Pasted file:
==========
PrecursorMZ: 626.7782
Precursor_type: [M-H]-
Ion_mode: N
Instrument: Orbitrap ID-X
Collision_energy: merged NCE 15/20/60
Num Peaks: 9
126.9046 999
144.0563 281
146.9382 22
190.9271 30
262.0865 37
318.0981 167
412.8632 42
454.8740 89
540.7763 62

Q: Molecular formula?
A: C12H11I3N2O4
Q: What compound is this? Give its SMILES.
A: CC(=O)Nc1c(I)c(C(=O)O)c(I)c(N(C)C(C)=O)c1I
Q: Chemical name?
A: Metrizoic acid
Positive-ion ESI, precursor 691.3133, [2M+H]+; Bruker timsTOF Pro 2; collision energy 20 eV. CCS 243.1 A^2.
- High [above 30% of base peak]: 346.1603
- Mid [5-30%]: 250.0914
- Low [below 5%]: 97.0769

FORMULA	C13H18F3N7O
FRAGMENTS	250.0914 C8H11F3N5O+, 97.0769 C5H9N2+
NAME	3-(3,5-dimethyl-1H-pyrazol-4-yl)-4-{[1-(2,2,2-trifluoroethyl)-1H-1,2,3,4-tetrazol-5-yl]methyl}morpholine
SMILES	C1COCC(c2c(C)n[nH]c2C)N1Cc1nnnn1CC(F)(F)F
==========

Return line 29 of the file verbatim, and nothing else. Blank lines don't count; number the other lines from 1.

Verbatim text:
SMILES	C1COCC(c2c(C)n[nH]c2C)N1Cc1nnnn1CC(F)(F)F